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The Great Wall (North China)

One of the most superb earliest armed force defenses works in the world. The construction of the segments which afterward made up the Great Wall began during the spring and autumn time and lasted into the Warring States Period .Many feudal states built hundreds of li of wall defenses as boundaries.

Great wall of china

These unlinked walls were the embryonic form of the Great Wall. In 221 BC, Emperor Qin Shihuang ordered the walls of the Qin, Zhao and Yan kingdoms in the north to be linked up and reinforced, after he united China. The extended new wall stretched from Lintao (now Lop Nur in Xinjiang) in the west through Fengsui to the western edge of Xinjiang, with a total length of over 20,000 li. The construction work lasted for over 2,000 years, through such dynasties as the Northern Wei, Northern Qi, Eastern Wei, Northern Zhou, Sui, Liao, Kin and Ming.

It was during the Ming Dynasty that the Wall took on its present form. At that time, it stretched some 6,300 km from the Yalujiang River in the east to Jiayuguan Pass in the west, and is known as the Ten Thousand Li Wall. Rammed earth was later replaced by stone, according to the varying physical features of individual sections. Other materials such as planks were also used. Sometimes mountain ridges were even taken directly as the body of the wall.

The Great Wall, a product of cultural conflict and convergence, and integration of farming and nomadic economies, contributed to promote the economic development of the Central Plains, to unite and stabilize the multi-ethnic nation, and to secure the free flow of transport along the Silk Road. Though the Wall no longer functions as it used to, it is a monument of ancient Chinese culture and constitutes a wonder of the world, together with Pyramids of Egypt, Colosseum Rome, the Leaning Tower of Pisa, and so on.

Cultural Heritage

Winter-Great Wall of China

The Great Wall is a miracle in human history. No other ancient building in the world has been constructed for so long a time, on such a grand scale and at so tremendous a cost. Dr. Sun Yat-sen once commented that the Great Wall is the most famous work in China and a unique and truly marvelous sight on earth. Neil Armstrong, the first man who set foot on the moon, reported that, There are only two man-made works that can be identified from space and the moon. One is the Great Wall of China; the other is the dykes of Holland. Former U.S. president Nixon said, after he visited the Wall, that only a great nation could build such a great wall. The Wall well deserves its place on the World Heritage List. The Chinese government has attached great importance to tourism, which is supported by wonderful scenery, rich historic sites, and the various cultures and arts of different ethnic minorities.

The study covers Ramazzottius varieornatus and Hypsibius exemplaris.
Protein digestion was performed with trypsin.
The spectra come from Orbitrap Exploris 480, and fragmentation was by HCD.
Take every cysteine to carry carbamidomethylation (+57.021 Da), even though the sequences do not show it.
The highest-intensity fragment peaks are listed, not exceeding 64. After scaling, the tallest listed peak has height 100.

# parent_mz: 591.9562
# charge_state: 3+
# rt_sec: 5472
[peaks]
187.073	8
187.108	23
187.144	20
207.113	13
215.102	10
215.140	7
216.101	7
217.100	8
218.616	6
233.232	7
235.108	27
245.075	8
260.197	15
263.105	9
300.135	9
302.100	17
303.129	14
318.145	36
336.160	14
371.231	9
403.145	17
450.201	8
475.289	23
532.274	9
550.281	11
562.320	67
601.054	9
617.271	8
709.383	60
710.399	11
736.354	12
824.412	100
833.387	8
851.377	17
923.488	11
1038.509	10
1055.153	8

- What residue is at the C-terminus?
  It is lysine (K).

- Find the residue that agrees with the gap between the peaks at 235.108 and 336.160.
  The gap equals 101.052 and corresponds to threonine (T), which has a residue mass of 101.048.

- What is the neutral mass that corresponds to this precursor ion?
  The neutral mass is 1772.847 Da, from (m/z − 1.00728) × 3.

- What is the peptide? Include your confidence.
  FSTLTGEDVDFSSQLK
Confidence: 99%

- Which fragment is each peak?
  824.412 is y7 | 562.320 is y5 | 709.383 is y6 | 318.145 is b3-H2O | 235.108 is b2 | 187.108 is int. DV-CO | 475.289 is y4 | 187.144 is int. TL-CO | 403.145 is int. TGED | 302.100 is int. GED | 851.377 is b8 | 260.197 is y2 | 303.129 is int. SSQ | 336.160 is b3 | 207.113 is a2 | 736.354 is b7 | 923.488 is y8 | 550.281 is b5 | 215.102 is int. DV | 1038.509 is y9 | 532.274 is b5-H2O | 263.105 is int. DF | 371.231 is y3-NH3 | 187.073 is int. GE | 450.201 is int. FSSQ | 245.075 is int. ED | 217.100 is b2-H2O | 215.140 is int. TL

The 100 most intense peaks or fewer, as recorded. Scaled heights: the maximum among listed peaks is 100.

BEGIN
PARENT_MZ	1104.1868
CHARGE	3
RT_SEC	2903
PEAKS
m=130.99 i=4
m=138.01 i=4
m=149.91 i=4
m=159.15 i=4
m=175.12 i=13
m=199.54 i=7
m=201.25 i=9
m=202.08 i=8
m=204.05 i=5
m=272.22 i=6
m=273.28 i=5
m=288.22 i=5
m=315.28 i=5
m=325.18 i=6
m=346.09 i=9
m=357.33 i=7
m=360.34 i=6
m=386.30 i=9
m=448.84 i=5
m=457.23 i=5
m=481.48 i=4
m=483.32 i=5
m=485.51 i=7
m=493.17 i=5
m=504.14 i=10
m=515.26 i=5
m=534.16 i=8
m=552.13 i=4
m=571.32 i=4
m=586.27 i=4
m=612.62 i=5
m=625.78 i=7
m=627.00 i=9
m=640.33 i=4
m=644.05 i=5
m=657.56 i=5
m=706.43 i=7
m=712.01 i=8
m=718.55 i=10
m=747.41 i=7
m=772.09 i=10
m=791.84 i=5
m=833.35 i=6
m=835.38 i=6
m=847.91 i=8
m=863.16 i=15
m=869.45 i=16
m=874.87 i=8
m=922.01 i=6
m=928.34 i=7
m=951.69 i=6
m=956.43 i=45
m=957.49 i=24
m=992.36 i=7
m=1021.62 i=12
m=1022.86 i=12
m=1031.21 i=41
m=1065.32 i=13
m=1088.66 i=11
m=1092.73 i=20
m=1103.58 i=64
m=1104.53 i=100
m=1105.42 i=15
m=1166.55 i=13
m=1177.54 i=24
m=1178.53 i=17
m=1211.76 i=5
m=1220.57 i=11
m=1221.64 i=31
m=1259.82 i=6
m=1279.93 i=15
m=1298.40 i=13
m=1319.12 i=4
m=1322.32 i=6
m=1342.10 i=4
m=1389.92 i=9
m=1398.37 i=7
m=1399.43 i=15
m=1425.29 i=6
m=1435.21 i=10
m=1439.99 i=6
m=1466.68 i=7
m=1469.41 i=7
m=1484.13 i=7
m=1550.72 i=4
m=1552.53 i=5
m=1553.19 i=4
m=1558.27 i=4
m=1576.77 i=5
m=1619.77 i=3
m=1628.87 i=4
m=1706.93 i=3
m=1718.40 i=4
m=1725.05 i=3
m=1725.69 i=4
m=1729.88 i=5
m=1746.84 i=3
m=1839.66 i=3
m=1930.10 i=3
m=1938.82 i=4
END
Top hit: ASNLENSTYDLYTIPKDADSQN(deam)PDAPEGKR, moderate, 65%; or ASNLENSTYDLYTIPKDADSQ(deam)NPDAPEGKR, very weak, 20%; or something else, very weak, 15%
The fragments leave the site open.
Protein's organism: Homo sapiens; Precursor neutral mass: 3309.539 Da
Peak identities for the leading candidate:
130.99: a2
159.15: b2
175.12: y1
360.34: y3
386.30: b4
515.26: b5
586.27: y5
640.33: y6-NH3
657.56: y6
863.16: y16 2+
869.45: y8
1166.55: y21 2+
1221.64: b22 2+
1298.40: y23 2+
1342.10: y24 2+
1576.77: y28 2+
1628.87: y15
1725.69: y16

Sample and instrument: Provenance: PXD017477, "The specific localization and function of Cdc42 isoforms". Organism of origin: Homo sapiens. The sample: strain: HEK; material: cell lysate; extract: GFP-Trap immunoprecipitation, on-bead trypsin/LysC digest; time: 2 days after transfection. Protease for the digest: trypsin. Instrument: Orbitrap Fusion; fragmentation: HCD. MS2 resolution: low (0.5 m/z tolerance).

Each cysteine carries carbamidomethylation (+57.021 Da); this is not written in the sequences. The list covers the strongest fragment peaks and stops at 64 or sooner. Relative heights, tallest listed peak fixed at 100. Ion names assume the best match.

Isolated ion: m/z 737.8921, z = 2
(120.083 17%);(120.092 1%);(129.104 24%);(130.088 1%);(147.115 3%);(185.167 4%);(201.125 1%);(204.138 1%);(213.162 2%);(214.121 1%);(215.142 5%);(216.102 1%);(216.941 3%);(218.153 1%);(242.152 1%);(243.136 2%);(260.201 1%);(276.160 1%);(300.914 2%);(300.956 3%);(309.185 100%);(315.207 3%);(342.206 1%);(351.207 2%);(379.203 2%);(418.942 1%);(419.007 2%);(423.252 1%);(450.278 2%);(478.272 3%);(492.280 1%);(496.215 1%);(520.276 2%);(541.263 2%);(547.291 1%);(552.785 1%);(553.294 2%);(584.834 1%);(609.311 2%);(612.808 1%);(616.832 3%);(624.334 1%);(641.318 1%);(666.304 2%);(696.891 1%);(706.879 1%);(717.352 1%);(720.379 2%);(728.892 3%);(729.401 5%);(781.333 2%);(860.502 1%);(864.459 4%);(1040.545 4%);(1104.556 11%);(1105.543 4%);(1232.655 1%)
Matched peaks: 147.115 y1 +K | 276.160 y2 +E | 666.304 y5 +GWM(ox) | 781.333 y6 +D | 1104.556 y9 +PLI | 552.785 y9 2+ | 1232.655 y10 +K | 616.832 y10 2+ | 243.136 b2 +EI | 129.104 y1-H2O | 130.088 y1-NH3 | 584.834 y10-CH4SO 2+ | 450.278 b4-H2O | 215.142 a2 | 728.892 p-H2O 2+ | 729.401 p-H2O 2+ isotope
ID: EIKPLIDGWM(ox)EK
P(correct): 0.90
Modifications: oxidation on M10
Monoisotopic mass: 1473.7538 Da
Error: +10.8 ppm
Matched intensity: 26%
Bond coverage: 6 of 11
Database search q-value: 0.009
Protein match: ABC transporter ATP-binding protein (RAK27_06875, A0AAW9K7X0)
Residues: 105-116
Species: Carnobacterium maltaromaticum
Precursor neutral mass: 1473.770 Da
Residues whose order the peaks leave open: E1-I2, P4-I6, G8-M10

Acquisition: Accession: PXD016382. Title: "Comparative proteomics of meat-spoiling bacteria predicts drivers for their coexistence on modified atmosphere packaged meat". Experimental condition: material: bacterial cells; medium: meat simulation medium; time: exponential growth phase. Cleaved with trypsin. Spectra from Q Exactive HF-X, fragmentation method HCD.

The Great Wall, both as a cultural relic and unique natural landscape, has its special advantages. It has been widely known among domestic and foreign tourists that one is not a true man unless he climbs up the Great Wall (by Mao Zedong, originally referring to his determination to fight against Japanese invaders in the north). No one will miss the opportunity to visit it. When the former Prime Minister of the UK Mr. Heath mounted the Wall, he said, The past and future of China boast the same charm. …The Great Wall looks much more spectacular than I've seen in photos, embroideries or paintings. This just shows the eagerness of tourists to visit the Great Wall. It will stand with China and the world forever.

Body of the Wall

Take the Badaling section for example. The Wall there is on average 7.8 m high and 6.7 m wide, narrowing to 4.5 m on the top in a trapezoidal shape. It was built with slabs and bricks, with rammed earth at the core. At that time, building materials could only be conveyed by porters, simple vehicles, mules or goats. It was recorded that it took thousands of people a half year to finish a section 200 m long.

Legends and Stories

There is a legend about Meng Jiangnü, whose husband was conscripted to work on the Wall soon after they got married. When autumn came, Meng Jiangnü worried that her husband would suffer from the cold in the north, so she walked all the way to the construction site of the Great Wall, taking padded clothes which she had made for him. But when she got there, she was told that her husband had already died from exhaustion and had been buried at the foot of the Wall. Meng Jiangnü's grief was so bitter that 800 li of the Wall collapsed, revealing a pit containing piles of skeletons. She couldn't identify her husband among them, and so she threw herself into the sea together with some of them. Later, two rocks in the shape of grave tablets appeared at the spot. A temple named after Meng Jiangnü was built at the foot of the Great Wall to commemorate her loyalty to her husband.

Great wall of China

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